Two examples of the architectural style employed.

Cllr Chris Blow (R4GV, Shalford), an architect, commended parts of the design although he did not like the building heights. He said: “I think there are a lot of commendable features in the way that the architects have handled the building shapes. I don’t like the heights, that’s just an opinion, as indeed, of course, is the final judgement, which is one of considering the balance of harm against benefit.”

When it came to the vote Cllr Blow voted “with great reluctance” in favour of the application.

His decision has angered some because although planning decisions are meant to be non-political, decided only on planning issues, party politics can have an influence and R4GV supporters in the villages feel that in making his decision he has gone against what they believed his party stood for.

If he had voted the other way the vote would have been tied 7-7 but as the committee chair, Cllr Fiona White (Lib Dem, Westborough), has a casting vote, her vote for the motion would have been decisive anyway.

 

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test 9 Responses to West Horsley To Get 139 New Homes Despite Claimed Neighbourhood Plan Conflicts

  1. Valerie Thompson Reply

    July 20, 2021 at 7:35 am

    There were 181 letters of objection to this development, not “more than 20” , with just six letters supporting approval.

    What is the point of people wasting their time and effort writing sensible, well thought out comments about such excessive house-building, when they will be tossed aside and ignored?

    • Mr B Todd Reply

      July 21, 2021 at 10:54 pm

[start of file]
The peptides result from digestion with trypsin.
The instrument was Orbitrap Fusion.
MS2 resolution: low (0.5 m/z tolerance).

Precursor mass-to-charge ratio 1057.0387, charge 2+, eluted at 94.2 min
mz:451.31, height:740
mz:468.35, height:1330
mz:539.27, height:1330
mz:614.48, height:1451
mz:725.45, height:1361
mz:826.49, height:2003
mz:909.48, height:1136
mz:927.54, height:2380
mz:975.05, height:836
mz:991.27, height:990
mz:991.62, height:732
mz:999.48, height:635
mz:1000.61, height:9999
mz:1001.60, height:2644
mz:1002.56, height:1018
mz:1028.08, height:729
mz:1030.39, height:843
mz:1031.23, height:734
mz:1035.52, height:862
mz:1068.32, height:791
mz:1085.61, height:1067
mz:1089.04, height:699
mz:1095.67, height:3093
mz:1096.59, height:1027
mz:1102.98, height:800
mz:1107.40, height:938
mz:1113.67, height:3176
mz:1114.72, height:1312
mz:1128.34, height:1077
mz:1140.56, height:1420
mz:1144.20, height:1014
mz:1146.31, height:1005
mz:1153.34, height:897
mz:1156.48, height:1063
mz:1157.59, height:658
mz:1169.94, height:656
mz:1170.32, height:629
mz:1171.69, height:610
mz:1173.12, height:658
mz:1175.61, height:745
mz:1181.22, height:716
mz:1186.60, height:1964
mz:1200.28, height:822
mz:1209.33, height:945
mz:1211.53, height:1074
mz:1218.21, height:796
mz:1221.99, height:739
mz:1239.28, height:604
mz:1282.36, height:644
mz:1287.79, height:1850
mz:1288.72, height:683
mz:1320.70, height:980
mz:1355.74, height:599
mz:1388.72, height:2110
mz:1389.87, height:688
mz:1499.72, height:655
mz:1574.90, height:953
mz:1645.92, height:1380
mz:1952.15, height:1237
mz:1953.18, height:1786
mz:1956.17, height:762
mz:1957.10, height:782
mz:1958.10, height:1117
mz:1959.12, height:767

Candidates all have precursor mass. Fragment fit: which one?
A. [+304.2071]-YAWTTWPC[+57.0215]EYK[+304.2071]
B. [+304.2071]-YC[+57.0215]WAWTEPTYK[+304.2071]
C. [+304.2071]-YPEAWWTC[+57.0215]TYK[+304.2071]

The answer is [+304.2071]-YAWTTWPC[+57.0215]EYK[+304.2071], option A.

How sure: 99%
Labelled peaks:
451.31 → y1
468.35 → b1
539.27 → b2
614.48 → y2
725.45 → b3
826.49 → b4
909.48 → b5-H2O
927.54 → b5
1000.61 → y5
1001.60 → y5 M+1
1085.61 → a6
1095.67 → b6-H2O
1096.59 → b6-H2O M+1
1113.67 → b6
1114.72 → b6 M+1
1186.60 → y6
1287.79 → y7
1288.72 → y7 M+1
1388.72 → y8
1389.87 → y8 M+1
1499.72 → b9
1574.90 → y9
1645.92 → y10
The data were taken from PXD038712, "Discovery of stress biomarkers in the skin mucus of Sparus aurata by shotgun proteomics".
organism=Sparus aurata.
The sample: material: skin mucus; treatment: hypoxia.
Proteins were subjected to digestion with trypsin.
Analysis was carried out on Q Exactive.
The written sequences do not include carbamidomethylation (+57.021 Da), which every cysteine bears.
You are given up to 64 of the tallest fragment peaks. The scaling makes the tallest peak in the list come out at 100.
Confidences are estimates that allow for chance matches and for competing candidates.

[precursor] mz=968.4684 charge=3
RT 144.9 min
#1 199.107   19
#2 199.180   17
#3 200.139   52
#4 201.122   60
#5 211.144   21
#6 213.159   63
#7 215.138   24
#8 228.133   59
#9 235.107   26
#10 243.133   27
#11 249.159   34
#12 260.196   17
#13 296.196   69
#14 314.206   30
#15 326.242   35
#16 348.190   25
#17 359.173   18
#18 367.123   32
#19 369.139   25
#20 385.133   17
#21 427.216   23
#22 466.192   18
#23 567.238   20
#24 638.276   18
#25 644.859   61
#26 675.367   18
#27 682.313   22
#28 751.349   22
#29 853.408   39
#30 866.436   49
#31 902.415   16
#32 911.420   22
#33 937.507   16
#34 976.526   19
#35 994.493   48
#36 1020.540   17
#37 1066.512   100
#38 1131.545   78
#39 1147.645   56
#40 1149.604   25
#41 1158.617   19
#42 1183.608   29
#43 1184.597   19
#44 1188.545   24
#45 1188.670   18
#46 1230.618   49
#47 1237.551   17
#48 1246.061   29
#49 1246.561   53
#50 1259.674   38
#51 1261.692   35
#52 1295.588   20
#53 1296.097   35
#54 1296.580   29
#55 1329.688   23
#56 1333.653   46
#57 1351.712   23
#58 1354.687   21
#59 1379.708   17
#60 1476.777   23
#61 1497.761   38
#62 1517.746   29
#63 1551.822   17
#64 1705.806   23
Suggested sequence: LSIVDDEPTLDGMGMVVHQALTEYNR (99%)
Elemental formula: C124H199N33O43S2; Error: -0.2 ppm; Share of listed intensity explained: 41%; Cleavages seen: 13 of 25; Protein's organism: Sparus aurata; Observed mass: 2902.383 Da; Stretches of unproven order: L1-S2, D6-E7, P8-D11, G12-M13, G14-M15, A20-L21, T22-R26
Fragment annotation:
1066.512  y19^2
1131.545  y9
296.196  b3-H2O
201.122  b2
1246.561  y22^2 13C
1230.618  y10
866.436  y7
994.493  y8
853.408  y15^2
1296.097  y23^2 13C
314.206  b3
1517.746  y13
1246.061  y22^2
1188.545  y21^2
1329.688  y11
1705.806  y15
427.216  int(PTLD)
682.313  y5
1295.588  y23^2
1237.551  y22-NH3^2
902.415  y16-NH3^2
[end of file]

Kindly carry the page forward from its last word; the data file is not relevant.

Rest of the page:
They put the Manor Farm development through despite so much opposition and so many negative comments. I believe that this is not a local issue at all.

      If central government and the political parties are given so many millions [of £s] from developers annually, then unless this is exposed for what it is and policy changed from the top, then unfortunately local authorities are teflon-coated and can pass what they please and will continue to do so.

      It’s not just happening in Surrey it is all over the country.

      Some development is important but not all and this is not needed in this area unless of course all that matters is money.

  2. Adam Aaronson Reply

    July 20, 2021 at 7:43 am

    This shows what an excellent return a developer can get from a small donation to the Conservative Party.

    • Harry Eve Reply

      July 25, 2021 at 3:11 pm

      I believe the donations were quite high. I wonder how many ground source heat pumps could have been fitted instead. Surely a more worthwhile cause.

      • David Roberts Reply

        July 28, 2021 at 1:42 pm

        Thakeham Homes have given about £500,000 to the Conservative Party recently, which would have covered about 36 ground-source heat pumps at £14,000 each. But that is not their priority.

        • Stuart Thompson Reply

          July 30, 2021 at 11:42 am

          According to a report in today’s Financial Times, donors with property interests have given £17.9m to the Tory party in the two years since Boris Johnson became prime minister.

  3. Stuart Barnes Reply

    July 20, 2021 at 8:55 am

    It is pointless to put all the blame on the fake Conservative Party as the other main parties would be even less restrictive.

    The simple fact is that this country is full and cannot cope with the relentless growth in numbers coming here.

  4. Rosemary Tribe Reply

    July 22, 2021 at 9:39 am

    Where we live we will be surrounded by new building developments. We have all looked at the plan, residents are just being ignored. As mentioned, we have seen the flooding issues.

    I have Riparian Duties [rights and maintenance responsibilities for a watercourse] awarded to me by Guildford Borough Council as I have a ditch that takes surface water from East Lane and other areas. I am concerned that when this house building is finished the drainage will not cope with all this new development.

  5. Valerie Thompson Reply

    July 29, 2021 at 9:03 am

    Maybe the new Government rules on building on flood-plains might help, though I hold out little hope of decisions already made being reversed.